Selin in Evolution Magazine: Decarbonizing Developing Countries

Henrik Selin, Boston University, Pardee School

Henrik Selin, Associate Professor of International Relations at the Frederick S. Pardee School of Global Studies at Boston University, discussed whether investment in sustainable energy and energy efficiency will slow carbon emissions growth quickly enough to avoid potentially disastrous climate change.

Selin was quoted in a March 8, 2016 article in Evolution Magazine entitled “Green Growth.

From the text of the article:

“To really have a long-term sustainable decoupling … I don’t think we can get around the fact that we need to consume less energy,” says Henrik Selin, who specializes in the politics and policy-making of environmental and sustainable development at the Frederick S. Pardee School of Global Studies at Boston University.

But how can the world reduce its energy consumption when developing countries are expanding access to electric power to millions of people?

Part of the solution will be decarbonizing the energy those countries use and increasing their access to renewable energy through mechanisms such as the UN Green Climate Fund, Selin says. That way they can increase their energy consumption without increasing their carbon emissions as well.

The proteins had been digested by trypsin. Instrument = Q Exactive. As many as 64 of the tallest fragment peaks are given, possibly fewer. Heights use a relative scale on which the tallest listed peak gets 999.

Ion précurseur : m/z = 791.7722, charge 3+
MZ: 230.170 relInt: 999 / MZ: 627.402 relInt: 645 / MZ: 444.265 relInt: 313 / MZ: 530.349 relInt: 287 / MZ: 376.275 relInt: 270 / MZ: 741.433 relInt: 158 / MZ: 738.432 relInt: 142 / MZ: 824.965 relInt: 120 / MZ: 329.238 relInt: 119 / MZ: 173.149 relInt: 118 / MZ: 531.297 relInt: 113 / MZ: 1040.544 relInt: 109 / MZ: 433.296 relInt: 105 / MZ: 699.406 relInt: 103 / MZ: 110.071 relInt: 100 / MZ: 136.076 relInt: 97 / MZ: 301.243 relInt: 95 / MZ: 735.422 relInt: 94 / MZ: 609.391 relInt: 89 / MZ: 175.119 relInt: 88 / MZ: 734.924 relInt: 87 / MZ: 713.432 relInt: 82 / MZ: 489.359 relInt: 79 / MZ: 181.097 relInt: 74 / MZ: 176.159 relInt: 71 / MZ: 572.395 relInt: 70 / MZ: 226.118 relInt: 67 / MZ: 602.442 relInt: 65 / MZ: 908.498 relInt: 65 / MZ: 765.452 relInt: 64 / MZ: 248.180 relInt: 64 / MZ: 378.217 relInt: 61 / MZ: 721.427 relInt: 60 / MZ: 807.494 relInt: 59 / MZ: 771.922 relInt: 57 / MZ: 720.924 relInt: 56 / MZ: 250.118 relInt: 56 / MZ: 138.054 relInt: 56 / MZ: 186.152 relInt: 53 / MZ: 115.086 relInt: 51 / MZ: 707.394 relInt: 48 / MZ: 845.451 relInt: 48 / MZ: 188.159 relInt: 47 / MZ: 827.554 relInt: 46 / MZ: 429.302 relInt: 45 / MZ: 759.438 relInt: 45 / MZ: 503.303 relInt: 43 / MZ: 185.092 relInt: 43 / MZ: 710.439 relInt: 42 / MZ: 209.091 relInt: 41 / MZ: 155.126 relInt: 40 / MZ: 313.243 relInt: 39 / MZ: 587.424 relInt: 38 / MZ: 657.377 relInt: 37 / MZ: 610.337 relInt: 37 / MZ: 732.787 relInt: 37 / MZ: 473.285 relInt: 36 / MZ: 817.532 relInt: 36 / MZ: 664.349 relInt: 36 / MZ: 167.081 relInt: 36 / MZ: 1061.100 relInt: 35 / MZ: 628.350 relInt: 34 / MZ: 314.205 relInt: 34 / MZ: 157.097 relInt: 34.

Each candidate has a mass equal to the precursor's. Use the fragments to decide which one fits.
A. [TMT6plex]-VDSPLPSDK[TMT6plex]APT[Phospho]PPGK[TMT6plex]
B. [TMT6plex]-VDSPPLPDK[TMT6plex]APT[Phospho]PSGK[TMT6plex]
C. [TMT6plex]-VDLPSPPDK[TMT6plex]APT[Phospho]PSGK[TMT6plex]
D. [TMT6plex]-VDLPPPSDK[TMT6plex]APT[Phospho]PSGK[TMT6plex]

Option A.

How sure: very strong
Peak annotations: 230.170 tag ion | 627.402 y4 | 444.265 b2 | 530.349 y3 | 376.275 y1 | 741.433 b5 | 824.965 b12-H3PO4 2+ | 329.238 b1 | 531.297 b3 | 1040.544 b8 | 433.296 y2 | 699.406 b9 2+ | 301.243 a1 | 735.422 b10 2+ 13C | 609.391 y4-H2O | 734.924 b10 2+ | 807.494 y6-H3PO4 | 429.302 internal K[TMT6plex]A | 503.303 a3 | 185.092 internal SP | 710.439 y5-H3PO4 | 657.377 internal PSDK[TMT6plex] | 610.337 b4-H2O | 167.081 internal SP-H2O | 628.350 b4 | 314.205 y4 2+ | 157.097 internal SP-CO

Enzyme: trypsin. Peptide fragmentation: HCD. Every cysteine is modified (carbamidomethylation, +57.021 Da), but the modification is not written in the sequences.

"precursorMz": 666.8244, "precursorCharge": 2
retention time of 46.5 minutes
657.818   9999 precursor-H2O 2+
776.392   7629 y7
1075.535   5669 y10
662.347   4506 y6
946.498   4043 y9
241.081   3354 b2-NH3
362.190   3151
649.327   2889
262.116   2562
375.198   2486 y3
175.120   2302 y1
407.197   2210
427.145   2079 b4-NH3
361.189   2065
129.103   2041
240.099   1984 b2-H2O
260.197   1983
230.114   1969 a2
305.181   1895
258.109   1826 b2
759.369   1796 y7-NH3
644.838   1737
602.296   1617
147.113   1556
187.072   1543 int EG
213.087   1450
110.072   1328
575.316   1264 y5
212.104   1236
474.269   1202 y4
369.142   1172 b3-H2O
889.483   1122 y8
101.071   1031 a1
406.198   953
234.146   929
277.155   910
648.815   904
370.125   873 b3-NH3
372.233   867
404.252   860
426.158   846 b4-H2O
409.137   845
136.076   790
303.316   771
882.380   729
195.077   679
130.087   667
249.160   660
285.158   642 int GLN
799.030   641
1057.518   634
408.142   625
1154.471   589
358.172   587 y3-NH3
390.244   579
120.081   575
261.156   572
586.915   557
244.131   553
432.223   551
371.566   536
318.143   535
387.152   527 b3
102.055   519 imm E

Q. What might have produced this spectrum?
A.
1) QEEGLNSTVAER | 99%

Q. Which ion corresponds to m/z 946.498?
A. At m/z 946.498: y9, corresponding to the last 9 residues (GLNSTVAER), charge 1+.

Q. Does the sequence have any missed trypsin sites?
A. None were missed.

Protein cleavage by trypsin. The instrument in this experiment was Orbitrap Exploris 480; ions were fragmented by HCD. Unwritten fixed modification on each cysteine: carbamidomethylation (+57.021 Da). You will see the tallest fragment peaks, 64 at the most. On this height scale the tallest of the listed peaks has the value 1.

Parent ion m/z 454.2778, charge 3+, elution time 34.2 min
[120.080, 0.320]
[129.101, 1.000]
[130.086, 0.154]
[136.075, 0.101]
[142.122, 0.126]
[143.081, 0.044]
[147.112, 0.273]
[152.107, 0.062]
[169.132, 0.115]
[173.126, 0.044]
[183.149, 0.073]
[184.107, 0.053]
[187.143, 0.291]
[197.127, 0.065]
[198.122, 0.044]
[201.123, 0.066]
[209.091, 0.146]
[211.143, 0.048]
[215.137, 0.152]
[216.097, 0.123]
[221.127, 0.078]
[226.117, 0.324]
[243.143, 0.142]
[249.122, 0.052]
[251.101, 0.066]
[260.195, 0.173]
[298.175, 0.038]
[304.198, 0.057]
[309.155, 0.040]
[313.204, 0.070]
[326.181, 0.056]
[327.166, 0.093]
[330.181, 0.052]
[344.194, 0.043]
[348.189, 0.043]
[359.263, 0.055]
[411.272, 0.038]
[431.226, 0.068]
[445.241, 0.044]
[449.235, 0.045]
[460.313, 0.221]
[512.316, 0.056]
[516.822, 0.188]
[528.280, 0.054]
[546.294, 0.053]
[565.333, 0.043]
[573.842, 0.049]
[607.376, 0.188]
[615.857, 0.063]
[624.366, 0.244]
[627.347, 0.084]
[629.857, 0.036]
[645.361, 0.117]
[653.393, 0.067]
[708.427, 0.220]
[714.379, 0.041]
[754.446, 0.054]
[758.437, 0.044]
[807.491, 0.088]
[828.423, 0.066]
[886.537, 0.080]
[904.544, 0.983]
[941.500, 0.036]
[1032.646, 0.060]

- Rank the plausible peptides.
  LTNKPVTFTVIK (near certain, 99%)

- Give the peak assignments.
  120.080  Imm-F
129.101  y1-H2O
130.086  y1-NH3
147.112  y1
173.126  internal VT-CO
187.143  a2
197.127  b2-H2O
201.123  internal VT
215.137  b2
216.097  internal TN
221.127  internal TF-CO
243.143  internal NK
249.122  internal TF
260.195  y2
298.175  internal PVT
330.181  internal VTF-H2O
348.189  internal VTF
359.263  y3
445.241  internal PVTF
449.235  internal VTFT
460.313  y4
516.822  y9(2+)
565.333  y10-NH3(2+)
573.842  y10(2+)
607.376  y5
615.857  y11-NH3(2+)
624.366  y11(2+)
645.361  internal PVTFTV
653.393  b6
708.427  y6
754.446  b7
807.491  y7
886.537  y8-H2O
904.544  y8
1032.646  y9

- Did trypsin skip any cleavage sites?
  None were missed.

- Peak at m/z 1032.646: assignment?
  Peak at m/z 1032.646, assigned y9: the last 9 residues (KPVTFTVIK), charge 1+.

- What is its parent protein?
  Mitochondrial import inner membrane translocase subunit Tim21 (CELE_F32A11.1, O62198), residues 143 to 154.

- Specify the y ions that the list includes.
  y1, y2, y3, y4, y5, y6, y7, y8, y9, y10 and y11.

Evolution Magazine is an industry published magazine from the Swedish company SKF. The printed version of the magazine is published four times a year in 12 different language versions. Evolution Magazine reaches some 500,000 readers in 80 countries.

Henrik Selin conducts research and teaches classes on global and regional politics and policy making on environment and sustainable development. His most recent book is EU and Environmental Governance, by Routledge Press, and is also the author of Global Governance of Hazardous Chemicals: Challenges of Multilevel Management by MIT Press. Learn more about him here.